Thursday, October 1, 2015

Diverse Sources Exercise


Quotes Collected by: Karina Saucedo
Source # 1: Ramces Luna
Identifying information about the source: Ramces Luna, age: 21, Senior, from Houston, Communication Studies Major, President of USAC

Q1: The university had a record enrollment of 38,006 students last year and is expected to have a record or near-record again this year. How has this increased enrollment affected you?
“Its tougher to get around campus just because of crowds, standing around everywhere. I’ve have been able to meet new people but I don’t feel like its done a lot of change to me.”

 Q2: Should the university continue to grow?
“Yes, but I am concerned about the San Marcos community just because we have such a large number of students coming in, there is not enough amount of time to build apartments or dorms for residents to stay, and going on top of that the community of San Marcos has been pushed to the back burner while the college students are at the front”


 Q3: Did the size of the university influence your decision to come here? Why?
“No, this was my back up school.”

 Q4: How has the campus changed from your freshman year to your senior year?
“It’s definitely become less able bodied. They do check more for people who are disabled, have to use wheelchair. There is a lot of construction; there has been construction since I got here. It’s been like ‘when are y’all going to finish, it feels like I’m living in Houston or Austin.”

 Q5: How about in terms of population, or diversity?
“Freshman year, I saw more white students, and less diversification even though they said there was a big diverse group of students here. Senior year, there is definitely diversification. I definitely see more students out in the quad that are people of color”

Q6: What do you feel are some positives of having such a large population on campus?
“One, sample surveys are awesome to do on campus just because we have such a diverse group of students. With more students, you get to have more interactions with them, with student orgs, with council forms. Most of them branch out into different networks.”

Q7: What are some negatives of having such a large campus?
“The environment! I feel that we are not really protecting the environment as much as we could. We could definitely do a lot more but because such a large number of students are coming in, from different areas, they are not environmentally conscious of like the damage they are having on the river, on the community, and on top of that, a lot of students are in “party mode” and so because of that they are just having fun and are hurting people that are not in college. “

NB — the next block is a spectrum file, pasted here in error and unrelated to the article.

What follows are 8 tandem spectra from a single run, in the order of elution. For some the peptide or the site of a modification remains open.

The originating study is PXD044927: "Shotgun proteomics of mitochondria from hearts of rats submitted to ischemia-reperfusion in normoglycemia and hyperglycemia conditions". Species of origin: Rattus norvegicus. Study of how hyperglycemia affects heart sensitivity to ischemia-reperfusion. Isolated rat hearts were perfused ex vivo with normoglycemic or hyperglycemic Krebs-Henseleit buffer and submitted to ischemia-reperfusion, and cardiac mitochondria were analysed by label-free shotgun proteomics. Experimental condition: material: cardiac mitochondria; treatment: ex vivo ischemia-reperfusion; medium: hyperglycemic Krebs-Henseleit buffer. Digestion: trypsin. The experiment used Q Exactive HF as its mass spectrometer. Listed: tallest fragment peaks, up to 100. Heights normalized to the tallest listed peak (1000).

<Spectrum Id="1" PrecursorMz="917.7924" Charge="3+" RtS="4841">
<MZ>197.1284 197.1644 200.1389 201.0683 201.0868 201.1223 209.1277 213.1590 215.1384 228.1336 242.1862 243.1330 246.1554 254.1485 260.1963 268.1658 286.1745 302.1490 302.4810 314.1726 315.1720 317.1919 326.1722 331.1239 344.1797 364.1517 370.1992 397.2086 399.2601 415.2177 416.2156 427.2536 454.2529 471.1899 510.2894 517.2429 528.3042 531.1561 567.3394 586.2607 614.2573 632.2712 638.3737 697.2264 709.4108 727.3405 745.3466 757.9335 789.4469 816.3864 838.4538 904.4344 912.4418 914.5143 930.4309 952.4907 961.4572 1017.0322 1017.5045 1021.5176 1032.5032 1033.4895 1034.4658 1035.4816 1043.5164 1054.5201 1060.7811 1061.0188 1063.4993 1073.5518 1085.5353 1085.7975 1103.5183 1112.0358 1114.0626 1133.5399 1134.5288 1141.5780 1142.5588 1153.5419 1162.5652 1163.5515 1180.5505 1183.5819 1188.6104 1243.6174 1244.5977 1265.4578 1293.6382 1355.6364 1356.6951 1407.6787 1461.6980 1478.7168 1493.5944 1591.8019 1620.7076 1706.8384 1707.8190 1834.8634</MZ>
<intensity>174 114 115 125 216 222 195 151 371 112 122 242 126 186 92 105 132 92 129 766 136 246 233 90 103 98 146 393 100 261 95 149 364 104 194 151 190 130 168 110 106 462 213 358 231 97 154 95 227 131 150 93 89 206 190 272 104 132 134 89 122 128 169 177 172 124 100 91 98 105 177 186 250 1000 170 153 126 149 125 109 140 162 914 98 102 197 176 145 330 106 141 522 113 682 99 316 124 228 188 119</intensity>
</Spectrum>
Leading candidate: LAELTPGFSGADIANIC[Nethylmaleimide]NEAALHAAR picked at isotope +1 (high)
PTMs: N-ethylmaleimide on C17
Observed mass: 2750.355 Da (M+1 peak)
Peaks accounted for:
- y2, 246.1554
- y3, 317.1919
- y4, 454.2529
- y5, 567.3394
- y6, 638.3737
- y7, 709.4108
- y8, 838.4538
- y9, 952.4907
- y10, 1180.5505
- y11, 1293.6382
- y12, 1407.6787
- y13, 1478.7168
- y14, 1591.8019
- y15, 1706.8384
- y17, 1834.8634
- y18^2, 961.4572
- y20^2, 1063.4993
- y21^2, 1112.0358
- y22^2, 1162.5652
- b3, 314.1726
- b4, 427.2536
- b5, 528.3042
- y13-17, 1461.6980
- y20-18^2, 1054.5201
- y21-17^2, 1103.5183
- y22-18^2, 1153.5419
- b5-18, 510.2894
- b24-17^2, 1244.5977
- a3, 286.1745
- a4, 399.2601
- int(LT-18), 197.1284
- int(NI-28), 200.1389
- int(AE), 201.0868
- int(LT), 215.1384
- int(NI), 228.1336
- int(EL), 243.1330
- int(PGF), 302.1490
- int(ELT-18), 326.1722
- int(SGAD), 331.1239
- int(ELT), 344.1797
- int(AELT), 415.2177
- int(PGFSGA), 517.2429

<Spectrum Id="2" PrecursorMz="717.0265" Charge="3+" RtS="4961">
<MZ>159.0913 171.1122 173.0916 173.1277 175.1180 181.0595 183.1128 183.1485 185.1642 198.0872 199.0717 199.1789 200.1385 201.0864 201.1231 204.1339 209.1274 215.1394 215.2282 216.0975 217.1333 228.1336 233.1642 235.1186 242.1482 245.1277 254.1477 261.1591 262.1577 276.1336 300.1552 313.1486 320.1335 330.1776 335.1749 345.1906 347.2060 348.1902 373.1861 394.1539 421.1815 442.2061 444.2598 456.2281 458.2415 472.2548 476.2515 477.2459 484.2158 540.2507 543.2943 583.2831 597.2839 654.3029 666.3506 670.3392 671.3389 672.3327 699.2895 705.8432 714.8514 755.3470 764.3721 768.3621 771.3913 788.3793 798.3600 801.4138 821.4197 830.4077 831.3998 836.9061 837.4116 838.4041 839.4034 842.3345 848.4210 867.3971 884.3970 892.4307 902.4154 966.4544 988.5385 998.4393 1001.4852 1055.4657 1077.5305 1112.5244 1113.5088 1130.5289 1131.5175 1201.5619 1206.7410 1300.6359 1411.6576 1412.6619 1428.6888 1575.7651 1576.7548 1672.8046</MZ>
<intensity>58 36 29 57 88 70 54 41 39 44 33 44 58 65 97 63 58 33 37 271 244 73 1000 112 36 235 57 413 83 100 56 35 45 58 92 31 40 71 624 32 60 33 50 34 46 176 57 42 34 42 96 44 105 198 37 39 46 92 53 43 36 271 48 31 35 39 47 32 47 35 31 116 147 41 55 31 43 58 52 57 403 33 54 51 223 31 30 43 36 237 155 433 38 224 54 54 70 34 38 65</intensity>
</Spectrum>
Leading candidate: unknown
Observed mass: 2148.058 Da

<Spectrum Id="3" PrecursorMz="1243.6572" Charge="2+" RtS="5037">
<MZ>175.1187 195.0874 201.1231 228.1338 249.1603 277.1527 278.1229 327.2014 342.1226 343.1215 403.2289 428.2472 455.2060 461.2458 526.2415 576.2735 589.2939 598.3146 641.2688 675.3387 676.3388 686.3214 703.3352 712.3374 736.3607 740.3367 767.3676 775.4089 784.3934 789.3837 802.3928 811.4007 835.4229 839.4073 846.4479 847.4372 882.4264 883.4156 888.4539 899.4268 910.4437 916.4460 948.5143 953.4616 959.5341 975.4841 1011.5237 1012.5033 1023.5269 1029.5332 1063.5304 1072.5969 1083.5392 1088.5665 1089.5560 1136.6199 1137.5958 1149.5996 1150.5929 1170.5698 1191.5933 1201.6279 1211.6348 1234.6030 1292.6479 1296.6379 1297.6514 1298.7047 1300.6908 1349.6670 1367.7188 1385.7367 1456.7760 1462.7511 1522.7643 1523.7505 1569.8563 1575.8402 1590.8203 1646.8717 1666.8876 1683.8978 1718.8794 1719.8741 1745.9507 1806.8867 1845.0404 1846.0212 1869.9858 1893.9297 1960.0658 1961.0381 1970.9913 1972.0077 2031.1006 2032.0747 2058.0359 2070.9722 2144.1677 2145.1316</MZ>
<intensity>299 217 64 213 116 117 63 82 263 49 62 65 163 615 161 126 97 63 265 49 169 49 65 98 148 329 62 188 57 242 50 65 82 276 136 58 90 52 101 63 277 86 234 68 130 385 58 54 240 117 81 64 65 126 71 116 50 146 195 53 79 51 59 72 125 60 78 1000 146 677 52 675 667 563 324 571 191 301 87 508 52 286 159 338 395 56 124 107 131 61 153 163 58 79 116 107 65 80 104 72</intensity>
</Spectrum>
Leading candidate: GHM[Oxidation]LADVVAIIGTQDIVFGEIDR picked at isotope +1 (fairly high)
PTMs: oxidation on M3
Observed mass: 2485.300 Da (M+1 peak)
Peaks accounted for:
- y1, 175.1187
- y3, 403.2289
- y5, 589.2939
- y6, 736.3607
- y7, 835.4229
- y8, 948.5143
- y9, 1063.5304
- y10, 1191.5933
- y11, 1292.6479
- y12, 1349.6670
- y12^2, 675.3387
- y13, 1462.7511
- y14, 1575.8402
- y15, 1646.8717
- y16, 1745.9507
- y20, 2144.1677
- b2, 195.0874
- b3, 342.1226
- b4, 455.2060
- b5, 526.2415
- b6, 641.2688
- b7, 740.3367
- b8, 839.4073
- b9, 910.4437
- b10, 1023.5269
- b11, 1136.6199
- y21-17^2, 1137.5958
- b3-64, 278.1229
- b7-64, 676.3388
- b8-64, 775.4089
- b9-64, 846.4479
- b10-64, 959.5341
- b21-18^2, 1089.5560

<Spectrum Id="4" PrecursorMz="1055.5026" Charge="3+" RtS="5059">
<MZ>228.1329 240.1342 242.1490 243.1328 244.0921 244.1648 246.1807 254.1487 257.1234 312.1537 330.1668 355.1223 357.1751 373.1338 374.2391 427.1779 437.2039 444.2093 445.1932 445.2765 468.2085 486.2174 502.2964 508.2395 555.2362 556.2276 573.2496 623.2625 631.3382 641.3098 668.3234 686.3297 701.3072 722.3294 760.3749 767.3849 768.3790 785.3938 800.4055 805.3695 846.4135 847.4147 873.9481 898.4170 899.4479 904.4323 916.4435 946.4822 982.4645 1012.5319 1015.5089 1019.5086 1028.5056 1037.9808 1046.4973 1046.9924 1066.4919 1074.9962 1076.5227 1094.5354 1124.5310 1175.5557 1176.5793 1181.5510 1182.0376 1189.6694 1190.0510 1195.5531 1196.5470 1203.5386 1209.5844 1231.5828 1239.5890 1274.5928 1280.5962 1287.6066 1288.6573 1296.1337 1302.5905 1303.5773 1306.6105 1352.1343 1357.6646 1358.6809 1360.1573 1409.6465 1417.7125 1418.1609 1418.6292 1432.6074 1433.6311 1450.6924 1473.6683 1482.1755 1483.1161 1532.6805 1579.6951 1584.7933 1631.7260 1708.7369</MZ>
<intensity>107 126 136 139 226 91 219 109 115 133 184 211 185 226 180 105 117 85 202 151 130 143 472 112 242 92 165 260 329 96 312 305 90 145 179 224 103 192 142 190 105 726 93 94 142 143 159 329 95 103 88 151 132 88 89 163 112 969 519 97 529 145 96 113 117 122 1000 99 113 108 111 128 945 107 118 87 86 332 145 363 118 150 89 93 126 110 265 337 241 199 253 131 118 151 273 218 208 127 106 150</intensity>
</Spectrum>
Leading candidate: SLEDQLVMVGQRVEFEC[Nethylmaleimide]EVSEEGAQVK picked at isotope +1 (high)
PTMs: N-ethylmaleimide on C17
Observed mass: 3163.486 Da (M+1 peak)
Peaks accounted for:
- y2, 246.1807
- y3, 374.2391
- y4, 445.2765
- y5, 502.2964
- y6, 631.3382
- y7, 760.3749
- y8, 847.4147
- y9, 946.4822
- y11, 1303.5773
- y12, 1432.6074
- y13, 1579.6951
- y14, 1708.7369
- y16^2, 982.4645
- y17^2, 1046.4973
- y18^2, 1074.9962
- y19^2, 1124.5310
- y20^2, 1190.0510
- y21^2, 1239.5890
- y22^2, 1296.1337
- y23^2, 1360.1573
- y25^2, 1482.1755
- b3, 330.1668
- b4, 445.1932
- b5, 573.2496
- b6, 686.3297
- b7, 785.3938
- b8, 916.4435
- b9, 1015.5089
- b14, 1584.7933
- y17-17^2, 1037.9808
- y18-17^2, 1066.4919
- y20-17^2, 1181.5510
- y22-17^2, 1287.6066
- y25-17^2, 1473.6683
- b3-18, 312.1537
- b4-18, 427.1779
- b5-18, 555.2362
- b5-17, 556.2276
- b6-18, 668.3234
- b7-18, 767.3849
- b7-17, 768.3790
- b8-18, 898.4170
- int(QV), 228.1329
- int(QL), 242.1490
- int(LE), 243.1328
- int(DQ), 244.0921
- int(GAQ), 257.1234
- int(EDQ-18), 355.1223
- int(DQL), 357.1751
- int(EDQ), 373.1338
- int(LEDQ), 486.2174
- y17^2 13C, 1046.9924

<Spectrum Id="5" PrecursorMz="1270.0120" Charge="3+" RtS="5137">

Quotes collected by: Karina Saucedo
Source # 2: Jesse Silva
Identifying information about the source: Jesse Silva, age: 32, from Houston Texas, Assistant Director for the Office of Student Diversity and Inclusion. Undergrad from 2001-2005. Graduate school from 2006-2011. Works on campus since 2007.

Q1: The university had a record enrollment of 38,006 students last year and is expected to have a record or near-record again this year. Do you feel the increased enrollment affected you, and in what ways? Maybe something with parking or in terms of diversity?

“Parking, I don’t think we’ll ever reach a place where parking is a happy subject. There is always going to be more and more space needed. Every university struggles with it.”

“I’ve been here since 2007 and since then I have noticed the increase in terms of just numbers. The numbers are just tremendous. As the student body grows, our programs also grow. Because of the growth we’ve had, it means it offers a new challenge to how we handle conversations of diversity and inclusion. We can’t just have conversations based on very salient identities like just on race or gender. We have to start speaking to all the intersections of identities that students are bringing with themselves whether they be from urban or rural backgrounds. Whether they are citizens or non-citizens. Whether they are someone who is a believer in a faith based religious organization or non. Whether that person is able bodied or not, or having some kind of disability. Speaking to issues that relate to gender expression or sexual orientation. Speaking to those who are of different race or ethnicity. With that growth we have to be mindful of the richness in diversity… I think overall the growth has been great. It’s presented the challenge of how do you change with the moving demographic. “

 Q2: Should the university continue to grow?
“Absolutely! We have to grow, at least by 1% every year, that’s a required thing. Part of the reason is state funding. You have to show that there is growth. In order for us to meet the demand of the growing number of folks in the state of Texas who are coming into an institution we have to meet that expectation. How to do it while retaining your identity is the question. If we don’t grow we are essentially saying that the door is only this here big, and only those who can fit through that door matter.”


 Q3: Did the size of the university influence your decision to work here? Why?
“No, and not that I was operating with visors or operating blindly, I just think that being at this size is a unique opportunity.”

Q4: I understand we are a HIS. Do you feel like there are any negatives to being a Hispanic serving institution? Does it leave other students unrepresented?

“I think one of the things we have to do when we talk about HSI is the benefit that comes to all students. Any kind of money that comes from federal grants that are specific to HSI status do not just necessarily benefit Latinos it also benefits everyone else. A part of that comes from our psyche and our socialization that if we highlight one group, then it’s ignoring other groups.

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